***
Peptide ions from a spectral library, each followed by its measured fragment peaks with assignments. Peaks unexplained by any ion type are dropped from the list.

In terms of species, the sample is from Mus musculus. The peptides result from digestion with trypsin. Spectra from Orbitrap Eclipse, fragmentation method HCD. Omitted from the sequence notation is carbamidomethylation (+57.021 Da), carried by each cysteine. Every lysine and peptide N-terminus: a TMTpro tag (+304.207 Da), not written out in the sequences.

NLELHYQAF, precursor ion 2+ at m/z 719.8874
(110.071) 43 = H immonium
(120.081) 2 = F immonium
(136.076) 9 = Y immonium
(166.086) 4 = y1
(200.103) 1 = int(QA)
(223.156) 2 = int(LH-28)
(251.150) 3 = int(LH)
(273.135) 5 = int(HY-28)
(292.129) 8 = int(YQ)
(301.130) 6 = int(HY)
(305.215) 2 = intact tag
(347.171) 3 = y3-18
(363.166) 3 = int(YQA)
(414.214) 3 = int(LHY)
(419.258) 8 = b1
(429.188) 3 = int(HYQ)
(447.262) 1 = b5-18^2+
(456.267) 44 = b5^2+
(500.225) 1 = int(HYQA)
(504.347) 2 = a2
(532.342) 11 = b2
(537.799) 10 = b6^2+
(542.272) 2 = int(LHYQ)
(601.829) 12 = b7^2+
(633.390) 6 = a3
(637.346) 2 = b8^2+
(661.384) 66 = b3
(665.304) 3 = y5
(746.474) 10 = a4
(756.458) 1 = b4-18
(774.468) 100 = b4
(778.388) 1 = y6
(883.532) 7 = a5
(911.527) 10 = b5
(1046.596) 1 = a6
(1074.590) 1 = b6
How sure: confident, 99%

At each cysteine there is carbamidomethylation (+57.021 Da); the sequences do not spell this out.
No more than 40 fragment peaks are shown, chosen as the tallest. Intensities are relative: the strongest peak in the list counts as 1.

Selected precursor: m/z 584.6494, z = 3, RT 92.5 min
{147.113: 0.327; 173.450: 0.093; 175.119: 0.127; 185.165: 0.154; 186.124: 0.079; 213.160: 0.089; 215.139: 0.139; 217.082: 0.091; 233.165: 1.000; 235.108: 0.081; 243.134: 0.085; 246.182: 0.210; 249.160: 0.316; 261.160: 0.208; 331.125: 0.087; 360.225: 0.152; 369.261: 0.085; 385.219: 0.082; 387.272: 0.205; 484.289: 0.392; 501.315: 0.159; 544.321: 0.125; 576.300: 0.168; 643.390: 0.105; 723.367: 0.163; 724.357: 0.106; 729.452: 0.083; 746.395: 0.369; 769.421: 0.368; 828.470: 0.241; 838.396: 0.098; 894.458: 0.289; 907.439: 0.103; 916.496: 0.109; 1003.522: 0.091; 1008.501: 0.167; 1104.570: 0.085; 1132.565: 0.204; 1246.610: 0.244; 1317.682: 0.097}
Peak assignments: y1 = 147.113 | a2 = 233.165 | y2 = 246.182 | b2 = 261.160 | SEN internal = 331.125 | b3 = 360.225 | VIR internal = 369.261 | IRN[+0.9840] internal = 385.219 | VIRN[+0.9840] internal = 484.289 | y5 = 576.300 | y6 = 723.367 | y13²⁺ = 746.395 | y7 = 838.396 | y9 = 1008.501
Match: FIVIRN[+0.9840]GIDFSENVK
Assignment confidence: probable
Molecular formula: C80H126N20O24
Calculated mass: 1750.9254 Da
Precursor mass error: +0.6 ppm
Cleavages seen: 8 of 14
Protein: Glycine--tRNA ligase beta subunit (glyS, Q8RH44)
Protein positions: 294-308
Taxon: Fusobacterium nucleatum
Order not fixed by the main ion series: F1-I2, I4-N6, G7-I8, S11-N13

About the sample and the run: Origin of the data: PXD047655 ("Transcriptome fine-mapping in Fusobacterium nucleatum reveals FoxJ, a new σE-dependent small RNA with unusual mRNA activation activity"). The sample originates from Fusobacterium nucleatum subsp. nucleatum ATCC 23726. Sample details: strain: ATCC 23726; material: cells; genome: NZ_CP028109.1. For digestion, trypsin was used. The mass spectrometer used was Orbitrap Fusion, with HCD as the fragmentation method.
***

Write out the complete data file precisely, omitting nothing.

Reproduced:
Peptide ions from a spectral library, each followed by its measured fragment peaks with assignments. Peaks unexplained by any ion type are dropped from the list.

In terms of species, the sample is from Mus musculus. The peptides result from digestion with trypsin. Spectra from Orbitrap Eclipse, fragmentation method HCD. Omitted from the sequence notation is carbamidomethylation (+57.021 Da), carried by each cysteine. Every lysine and peptide N-terminus: a TMTpro tag (+304.207 Da), not written out in the sequences.

NLELHYQAF, precursor ion 2+ at m/z 719.8874
(110.071) 43 = H immonium
(120.081) 2 = F immonium
(136.076) 9 = Y immonium
(166.086) 4 = y1
(200.103) 1 = int(QA)
(223.156) 2 = int(LH-28)
(251.150) 3 = int(LH)
(273.135) 5 = int(HY-28)
(292.129) 8 = int(YQ)
(301.130) 6 = int(HY)
(305.215) 2 = intact tag
(347.171) 3 = y3-18
(363.166) 3 = int(YQA)
(414.214) 3 = int(LHY)
(419.258) 8 = b1
(429.188) 3 = int(HYQ)
(447.262) 1 = b5-18^2+
(456.267) 44 = b5^2+
(500.225) 1 = int(HYQA)
(504.347) 2 = a2
(532.342) 11 = b2
(537.799) 10 = b6^2+
(542.272) 2 = int(LHYQ)
(601.829) 12 = b7^2+
(633.390) 6 = a3
(637.346) 2 = b8^2+
(661.384) 66 = b3
(665.304) 3 = y5
(746.474) 10 = a4
(756.458) 1 = b4-18
(774.468) 100 = b4
(778.388) 1 = y6
(883.532) 7 = a5
(911.527) 10 = b5
(1046.596) 1 = a6
(1074.590) 1 = b6
How sure: confident, 99%

At each cysteine there is carbamidomethylation (+57.021 Da); the sequences do not spell this out.
No more than 40 fragment peaks are shown, chosen as the tallest. Intensities are relative: the strongest peak in the list counts as 1.

Selected precursor: m/z 584.6494, z = 3, RT 92.5 min
{147.113: 0.327; 173.450: 0.093; 175.119: 0.127; 185.165: 0.154; 186.124: 0.079; 213.160: 0.089; 215.139: 0.139; 217.082: 0.091; 233.165: 1.000; 235.108: 0.081; 243.134: 0.085; 246.182: 0.210; 249.160: 0.316; 261.160: 0.208; 331.125: 0.087; 360.225: 0.152; 369.261: 0.085; 385.219: 0.082; 387.272: 0.205; 484.289: 0.392; 501.315: 0.159; 544.321: 0.125; 576.300: 0.168; 643.390: 0.105; 723.367: 0.163; 724.357: 0.106; 729.452: 0.083; 746.395: 0.369; 769.421: 0.368; 828.470: 0.241; 838.396: 0.098; 894.458: 0.289; 907.439: 0.103; 916.496: 0.109; 1003.522: 0.091; 1008.501: 0.167; 1104.570: 0.085; 1132.565: 0.204; 1246.610: 0.244; 1317.682: 0.097}
Peak assignments: y1 = 147.113 | a2 = 233.165 | y2 = 246.182 | b2 = 261.160 | SEN internal = 331.125 | b3 = 360.225 | VIR internal = 369.261 | IRN[+0.9840] internal = 385.219 | VIRN[+0.9840] internal = 484.289 | y5 = 576.300 | y6 = 723.367 | y13²⁺ = 746.395 | y7 = 838.396 | y9 = 1008.501
Match: FIVIRN[+0.9840]GIDFSENVK
Assignment confidence: probable
Molecular formula: C80H126N20O24
Calculated mass: 1750.9254 Da
Precursor mass error: +0.6 ppm
Cleavages seen: 8 of 14
Protein: Glycine--tRNA ligase beta subunit (glyS, Q8RH44)
Protein positions: 294-308
Taxon: Fusobacterium nucleatum
Order not fixed by the main ion series: F1-I2, I4-N6, G7-I8, S11-N13

About the sample and the run: Origin of the data: PXD047655 ("Transcriptome fine-mapping in Fusobacterium nucleatum reveals FoxJ, a new σE-dependent small RNA with unusual mRNA activation activity"). The sample originates from Fusobacterium nucleatum subsp. nucleatum ATCC 23726. Sample details: strain: ATCC 23726; material: cells; genome: NZ_CP028109.1. For digestion, trypsin was used. The mass spectrometer used was Orbitrap Fusion, with HCD as the fragmentation method.